Friday, December 31, 2010

Meaningless data for 2010

New Year's Eve

Jennifer recently wondered “why do rides seem so meaningless when your powertap doesn’t work?” I feared that my miles for the year were therefore all meaningless since I have none of the data that a powertap captures for any of my excessive miles. Z, however, reminded me I am just as fixated by the numbers I generate at the end of each year as Jennifer is by the display that mesmerizes her for every inch she travels on a bike. True enough, although I prefer to think of my habit in a category I heard described on the radio today: the need to make lists at the end of the year. Maybe it’s a way of proving to myself that the last 365 days were not without meaning or merit or some sort of accomplishment.

What I really meant in response to Jen’s question was that every mile on a bicycle should be meaningful with or without data, even if you don’t know that it was a mile you just traveled or 300 seconds of your life that it consumed. My most memorable moments on a bike in 2010 were these:

Riding along the John Day River with Mick and Terri on a May afternoon. The temperature was perfect, we were all the traffic there was, the river is always beautiful, the riding was easy on the legs, and it was all just incredibly peaceful.

Riding the long climb up from Clarno (located elsewhere on the John Day) on the tandem with Mick. Again, there was no traffic, you feel like you’re climbing up the side of the world with views to everywhere—and there was Christy Moore on my iPhone to keep us moving along.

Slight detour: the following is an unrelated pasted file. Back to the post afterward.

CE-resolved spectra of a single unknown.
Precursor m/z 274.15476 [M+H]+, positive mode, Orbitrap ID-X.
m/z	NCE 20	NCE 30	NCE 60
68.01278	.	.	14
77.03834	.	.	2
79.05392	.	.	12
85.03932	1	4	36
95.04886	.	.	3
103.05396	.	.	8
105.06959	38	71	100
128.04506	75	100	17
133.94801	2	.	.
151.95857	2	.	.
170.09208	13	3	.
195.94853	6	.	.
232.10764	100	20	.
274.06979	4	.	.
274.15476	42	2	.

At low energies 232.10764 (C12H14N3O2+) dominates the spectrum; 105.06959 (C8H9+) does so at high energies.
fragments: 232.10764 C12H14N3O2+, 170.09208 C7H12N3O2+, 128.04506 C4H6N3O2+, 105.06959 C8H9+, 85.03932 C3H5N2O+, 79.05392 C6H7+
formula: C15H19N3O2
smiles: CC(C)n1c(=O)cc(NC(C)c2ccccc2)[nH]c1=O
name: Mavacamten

Riding from Newhalem to Mazama and back. I just don’t get tired of that ride or those views. I made the trip 5 times this year. I passed someone walking his bike, I passed someone who was riding so slowly I thought he would tip over onto his paniers, I just missed the boulder the size of a house falling into the roadway, and I reveled in all 120 miles every single time. And I found a quarter on the shoulder of the road on 3 of the trips, and on the last trip I found decals for the letters M and W (like you'd put on your driveway signpost) on the shoulder--just those 2, no other letters.

Hearing a lot of gunfire as I approached the turnaround at the WA State TT Championship. Even in my oxygen-deprived state, it was unnerving, to say the least. Seems the locals were getting in some target practice. There was also that horrific downpour in the last 10K of the Ravensdale Road Race where you could not see the road in front of you. The finish line was about the bleakest and loneliest I've ever seen.

Really, though, the most memorable moment was the day and a half of watching my husband get to the Race Across Oregon finish powered solely by determination. The heat took its toll on the Irish lad, and his stomach rebelled (over and over again), so the last 200 miles were fueled by willpower alone.